Moody blues | Health - Hindustan Times

Moody blues

Hindustan Times | By
Apr 03, 2011 01:55 AM IST

Emotional highs and lows are great as long as they don’t linger beyond the moment. For some, however, mood swings can persist over time, leading to radical changes in behaviour.

Emotional highs and lows are great as long as they don’t linger beyond the moment. For some, however, mood swings can persist over time, leading to radical changes in behaviour.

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Friends and family should hit the panic button if the mood change persists for four to six weeks. “If the oddities in a person’s behaviour are too significant and too sustained and are affecting his day-to-day functioning, it’s time to get professional help,” says Dr Sameer Parikh, head of psychiatry department, Max Super Speciality Hospital.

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Though genes play a role, what causes a person to tip over is still debatable. There are many triggers, though, among which stress — be it emotional or physical — is a common one. Psychiatrists are increasingly getting cases of severe mental disorders such as schizophrenia, delusional disorder, bipolar disorder being triggered by strain that is too hard to handle.

“Stresses take many forms. Be it relationship problems, work-related issues or the death of a loved one... it can disturb a person’s mind,” says Dr Rajesh Kumar, associate professor, psychiatry, Institute of Human Behaviour and Allied Sciences (IHBAS). “Most people grow out of life’s low phases on our own, but people with a psychological predisposition to anxiety may find it hard to cope, eventually leading to a breakdown when they succumb to it,” he adds. Usually, it is friends and family that first observe the shift in personality.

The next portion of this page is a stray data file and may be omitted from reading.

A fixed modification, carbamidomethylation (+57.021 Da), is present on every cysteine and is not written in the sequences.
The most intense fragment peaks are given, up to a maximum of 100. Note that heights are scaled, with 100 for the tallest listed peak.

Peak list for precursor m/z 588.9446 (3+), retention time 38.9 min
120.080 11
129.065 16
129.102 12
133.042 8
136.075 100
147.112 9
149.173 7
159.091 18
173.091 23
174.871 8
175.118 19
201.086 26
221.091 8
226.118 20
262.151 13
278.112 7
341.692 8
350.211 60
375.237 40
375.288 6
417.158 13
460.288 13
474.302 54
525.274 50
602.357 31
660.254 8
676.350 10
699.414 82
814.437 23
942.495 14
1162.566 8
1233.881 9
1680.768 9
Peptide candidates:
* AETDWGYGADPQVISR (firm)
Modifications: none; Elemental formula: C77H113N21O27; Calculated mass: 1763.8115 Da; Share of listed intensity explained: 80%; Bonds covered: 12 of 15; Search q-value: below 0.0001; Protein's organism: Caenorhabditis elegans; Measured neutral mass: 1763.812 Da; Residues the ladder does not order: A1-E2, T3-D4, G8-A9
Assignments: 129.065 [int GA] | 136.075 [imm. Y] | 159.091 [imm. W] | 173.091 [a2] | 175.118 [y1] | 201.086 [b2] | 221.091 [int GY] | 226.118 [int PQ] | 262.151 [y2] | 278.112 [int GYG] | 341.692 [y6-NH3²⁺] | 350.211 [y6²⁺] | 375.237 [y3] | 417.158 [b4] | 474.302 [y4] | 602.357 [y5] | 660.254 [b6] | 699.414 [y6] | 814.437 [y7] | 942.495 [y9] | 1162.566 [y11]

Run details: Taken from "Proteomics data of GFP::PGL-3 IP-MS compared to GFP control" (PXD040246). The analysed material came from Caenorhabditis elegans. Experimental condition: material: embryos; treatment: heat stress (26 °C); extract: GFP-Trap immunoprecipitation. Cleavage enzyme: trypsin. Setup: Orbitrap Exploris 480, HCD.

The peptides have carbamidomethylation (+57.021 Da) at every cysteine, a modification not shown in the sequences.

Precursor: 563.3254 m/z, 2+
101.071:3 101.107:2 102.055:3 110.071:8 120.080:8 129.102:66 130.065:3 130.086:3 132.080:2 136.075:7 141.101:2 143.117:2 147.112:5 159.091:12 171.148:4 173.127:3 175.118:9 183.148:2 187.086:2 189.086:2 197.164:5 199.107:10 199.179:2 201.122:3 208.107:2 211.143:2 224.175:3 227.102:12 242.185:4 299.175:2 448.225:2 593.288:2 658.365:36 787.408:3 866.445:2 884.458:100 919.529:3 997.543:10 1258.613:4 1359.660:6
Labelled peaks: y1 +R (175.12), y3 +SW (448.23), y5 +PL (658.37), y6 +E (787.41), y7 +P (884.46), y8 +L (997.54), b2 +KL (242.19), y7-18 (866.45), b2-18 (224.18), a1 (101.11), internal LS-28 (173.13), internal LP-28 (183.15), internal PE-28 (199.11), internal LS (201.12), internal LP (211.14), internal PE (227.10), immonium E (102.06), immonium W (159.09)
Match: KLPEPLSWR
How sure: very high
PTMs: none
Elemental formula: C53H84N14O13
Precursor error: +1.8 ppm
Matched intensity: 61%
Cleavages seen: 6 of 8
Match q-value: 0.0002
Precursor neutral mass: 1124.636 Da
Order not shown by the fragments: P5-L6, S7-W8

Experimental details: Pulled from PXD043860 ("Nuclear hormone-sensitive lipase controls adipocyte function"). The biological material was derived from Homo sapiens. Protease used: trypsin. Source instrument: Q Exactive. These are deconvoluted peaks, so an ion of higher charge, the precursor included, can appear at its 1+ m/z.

Standardisation of psychiatric diagnosis has resulted in almost 90% accuracy, as compared to the 40% a decade ago. “Diagnosis is no longer a single man’s job as a multi-disciplinary team, including a clinical psychologist and social worker, evaluates a person before making a final diagnosis,” says Dr Nimesh Desai, director, IBHAS.

Special projective tests designed for children are helping doctors diagnose disorders in children as young as two. “We ask them to draw, observe how they handle toys in playrooms and ask them to narrate stories to check their reaction,” says Dr Sameer Malhotra, head of psychiatry at Fortis Hospital, Vasant Kunj.

As children take longer to open up, reaching a diagnosis may take multiple sittings. Treatment involves counselling and drugs, with shock therapy being used extremely rarely under anaesthesia. On an average, medicines cost up to Rs 1,000 a month, and need to be taken for an indefinite period. “The age of the onset of illness, family history and frequency of attacks decide the duration of treatment, which lasts for at least five years,” says Dr Shailaja Pokhriyal, clinical psychologist, BL Kapur Memorial Hospital. The chances of a relapse are always there, so follow-ups are initially weekly and then monthly.

*Names of patients changed to protect their privacy.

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    Rhythma Kaul works as an assistant editor at Hindustan Times. She covers health and related topics, including ministry of health and family welfare, government of India.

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